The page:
Five years ago when Disney decided to release Chicken Little in 3-D, they had to be thinking about a couple of things: One, as a tactic, taking a movie like Chicken Little and releasing it in 3-D might be a good marketing approach. It gave the studio something to talk about, and 3-D might create buzz. Two, strategically, it was a way for the studio to further the cause of digital projection. The studio hoped to accomplish two things: Anti-piracy might be better enabled with digital; and digital distribution could reduce print cost.
RealD was able to install, with the cooperation of Dolby, 89 digital 3-D screens in North America; and when Chicken Little opened on those screens on November 4th, 2005, an amazing phenomenon occurred. The movie did a lot better in 3-D than it did in 2-D. With the success of Chicken Little Disney made an opening argument for the digital cinema. The Texas Instruments DLP projection system turned out to be a fine vehicle for stereoscopic projection.
At StereoGraphics, the originator of the ZScreen, the basis for the RealD selection device, we attempted to persuade TI to make their theatrical DLP engine stereo capable (their AV product was). RealD, who acquired StereoGraphics, tried to persuade them too, and maybe they made a dent. But the guy who was the most persuasive, according to my insider formerly with TI, was Jim Cameron.
With regard to piracy and preventing it, there may be some advantage to the digital cinema. I’m not sure. I’m not an expert on the subject of piracy, a sexy name for a sleazy crime. I do have an ax to grind because practically every penny I’ve made has come from intellectual property. If creators don’t get rewarded for their work it greatly reduces the incentive to create, and IP theft is simply put, an immoral act.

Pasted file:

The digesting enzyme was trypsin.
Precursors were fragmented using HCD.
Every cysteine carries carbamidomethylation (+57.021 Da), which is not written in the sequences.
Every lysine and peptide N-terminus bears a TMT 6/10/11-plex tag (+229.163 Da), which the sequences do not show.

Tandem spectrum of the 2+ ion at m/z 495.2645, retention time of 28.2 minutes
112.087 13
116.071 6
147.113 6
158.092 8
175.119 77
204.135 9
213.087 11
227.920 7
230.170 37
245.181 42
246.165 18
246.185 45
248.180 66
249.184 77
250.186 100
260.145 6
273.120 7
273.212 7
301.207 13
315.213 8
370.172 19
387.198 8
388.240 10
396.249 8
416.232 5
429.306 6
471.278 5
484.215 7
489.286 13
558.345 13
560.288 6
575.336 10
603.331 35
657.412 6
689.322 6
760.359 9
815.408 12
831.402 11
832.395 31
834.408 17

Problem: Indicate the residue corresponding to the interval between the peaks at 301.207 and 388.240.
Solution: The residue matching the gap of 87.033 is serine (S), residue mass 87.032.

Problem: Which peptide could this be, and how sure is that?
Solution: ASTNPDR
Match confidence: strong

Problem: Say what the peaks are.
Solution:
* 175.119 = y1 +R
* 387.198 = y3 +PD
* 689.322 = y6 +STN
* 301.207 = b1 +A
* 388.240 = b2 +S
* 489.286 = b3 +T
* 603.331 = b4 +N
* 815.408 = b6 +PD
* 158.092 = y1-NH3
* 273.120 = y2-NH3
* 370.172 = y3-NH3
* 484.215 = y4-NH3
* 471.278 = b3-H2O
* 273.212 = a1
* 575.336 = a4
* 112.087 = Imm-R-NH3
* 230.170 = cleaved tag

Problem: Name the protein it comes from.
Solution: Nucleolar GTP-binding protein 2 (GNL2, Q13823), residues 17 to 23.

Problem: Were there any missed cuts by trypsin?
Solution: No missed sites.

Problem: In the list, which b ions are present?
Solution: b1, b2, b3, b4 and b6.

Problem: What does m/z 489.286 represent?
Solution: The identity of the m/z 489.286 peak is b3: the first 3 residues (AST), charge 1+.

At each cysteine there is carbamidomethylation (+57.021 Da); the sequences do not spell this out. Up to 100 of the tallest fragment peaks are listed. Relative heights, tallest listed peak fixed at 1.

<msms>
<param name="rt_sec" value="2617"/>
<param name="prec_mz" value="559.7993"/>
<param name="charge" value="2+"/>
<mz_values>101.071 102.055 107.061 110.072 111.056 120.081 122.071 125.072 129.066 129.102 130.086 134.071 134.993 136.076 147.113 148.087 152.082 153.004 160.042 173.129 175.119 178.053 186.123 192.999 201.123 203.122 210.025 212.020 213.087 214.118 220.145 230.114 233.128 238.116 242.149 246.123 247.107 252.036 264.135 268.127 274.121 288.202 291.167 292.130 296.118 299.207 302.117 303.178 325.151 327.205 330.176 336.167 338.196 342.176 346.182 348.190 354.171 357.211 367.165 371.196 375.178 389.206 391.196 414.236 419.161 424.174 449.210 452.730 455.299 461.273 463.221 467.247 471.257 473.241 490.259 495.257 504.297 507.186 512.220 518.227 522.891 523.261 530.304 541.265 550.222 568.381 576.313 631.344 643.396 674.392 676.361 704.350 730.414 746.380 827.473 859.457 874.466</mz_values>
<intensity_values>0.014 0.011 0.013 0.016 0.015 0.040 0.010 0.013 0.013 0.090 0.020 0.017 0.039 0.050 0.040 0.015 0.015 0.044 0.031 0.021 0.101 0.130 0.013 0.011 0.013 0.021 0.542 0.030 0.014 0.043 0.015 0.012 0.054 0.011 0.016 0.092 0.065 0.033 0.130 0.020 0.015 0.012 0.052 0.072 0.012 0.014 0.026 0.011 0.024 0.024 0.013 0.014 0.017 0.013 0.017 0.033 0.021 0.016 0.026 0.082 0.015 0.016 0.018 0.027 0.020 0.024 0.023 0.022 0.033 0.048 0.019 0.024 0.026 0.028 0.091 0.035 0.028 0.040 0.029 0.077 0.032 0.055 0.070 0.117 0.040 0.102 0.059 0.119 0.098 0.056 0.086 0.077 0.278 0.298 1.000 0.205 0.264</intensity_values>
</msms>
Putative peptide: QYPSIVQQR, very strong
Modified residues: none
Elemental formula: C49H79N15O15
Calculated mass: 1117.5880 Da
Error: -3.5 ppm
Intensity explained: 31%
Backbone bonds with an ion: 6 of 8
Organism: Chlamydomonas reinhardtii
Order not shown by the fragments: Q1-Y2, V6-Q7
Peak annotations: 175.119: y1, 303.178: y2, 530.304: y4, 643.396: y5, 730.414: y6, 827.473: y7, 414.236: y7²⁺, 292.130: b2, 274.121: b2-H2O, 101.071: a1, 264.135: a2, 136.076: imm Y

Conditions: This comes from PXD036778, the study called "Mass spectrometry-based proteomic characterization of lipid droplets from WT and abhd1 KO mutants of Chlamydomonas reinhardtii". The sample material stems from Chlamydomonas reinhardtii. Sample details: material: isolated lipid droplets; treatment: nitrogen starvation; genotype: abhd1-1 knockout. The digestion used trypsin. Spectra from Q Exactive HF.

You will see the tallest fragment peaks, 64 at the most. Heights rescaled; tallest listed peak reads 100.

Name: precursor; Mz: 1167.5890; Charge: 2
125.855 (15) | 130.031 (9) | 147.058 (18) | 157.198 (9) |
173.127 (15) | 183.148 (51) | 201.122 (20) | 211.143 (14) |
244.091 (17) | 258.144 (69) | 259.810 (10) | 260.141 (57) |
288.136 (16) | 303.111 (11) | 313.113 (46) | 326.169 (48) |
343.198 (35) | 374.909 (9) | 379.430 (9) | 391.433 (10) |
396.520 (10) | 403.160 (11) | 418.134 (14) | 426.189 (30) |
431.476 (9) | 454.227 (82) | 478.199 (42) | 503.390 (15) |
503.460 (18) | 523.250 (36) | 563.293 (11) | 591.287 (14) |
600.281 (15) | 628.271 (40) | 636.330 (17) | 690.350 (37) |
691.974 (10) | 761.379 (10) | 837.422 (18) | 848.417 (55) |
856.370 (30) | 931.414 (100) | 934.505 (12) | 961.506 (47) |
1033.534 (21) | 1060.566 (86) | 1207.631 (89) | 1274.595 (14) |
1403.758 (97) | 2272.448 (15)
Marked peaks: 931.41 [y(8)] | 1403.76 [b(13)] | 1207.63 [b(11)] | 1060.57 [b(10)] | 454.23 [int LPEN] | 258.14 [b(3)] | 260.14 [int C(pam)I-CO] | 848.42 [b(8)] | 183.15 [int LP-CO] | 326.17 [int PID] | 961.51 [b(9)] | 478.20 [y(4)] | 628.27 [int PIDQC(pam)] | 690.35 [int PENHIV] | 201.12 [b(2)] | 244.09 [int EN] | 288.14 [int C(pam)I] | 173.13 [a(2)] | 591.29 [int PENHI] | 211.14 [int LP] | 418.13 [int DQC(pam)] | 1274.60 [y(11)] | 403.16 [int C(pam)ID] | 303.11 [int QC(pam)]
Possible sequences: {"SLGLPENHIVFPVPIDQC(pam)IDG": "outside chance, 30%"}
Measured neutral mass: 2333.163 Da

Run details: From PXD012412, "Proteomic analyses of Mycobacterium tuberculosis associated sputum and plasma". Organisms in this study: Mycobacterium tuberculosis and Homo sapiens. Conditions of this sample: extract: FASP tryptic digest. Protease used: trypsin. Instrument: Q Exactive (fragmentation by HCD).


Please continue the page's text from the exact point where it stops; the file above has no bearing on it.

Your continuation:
I’m sympathetic with what the studios are trying to do in terms of preventing piracy, but the only people they’re going to deter with digital cinema encryption keys are technologically illiterate unmotivated people. Organized crime gangs in any country of the world will have no problem pirating any movie no matter what precautions the studios take whether the release is on film or in the form of digital files.
In terms of print fee reduction, it’s a dubious model. I’ve talked about it elsewhere my Digital Religion article; a projector can take many years to pay off, with the help of studio financing, but once that projector is paid off it may be obsolete or non-functional. Since the cost of a print is the same as the cost of the digital print fee, I can’t quite figure how anybody is saving money, but I’m not a financial whiz. I’ve never been able to balance my checking account.
But something unexpected happened after the introduction of the stereoscopic digital cinema. The tail wagged the dog. What started as a clever scheme to foster a killer application to hook the exhibitor on digital projection turned out to be something else; it turned out to be a way to make a lot of profit as 3-D became the star. Neither the public nor the exhibitors give a hoot about digital projection. But they do care about 3-D projection. It’s the studios to whom the piracy and print cost issues count. Digital! doesn’t appear on the marquee — 3-D does. Digital as an incentive to see a film, as a brand for making a ticket purchase decision, is so weak as to be meaningless. It’s 3-D that’s the draw.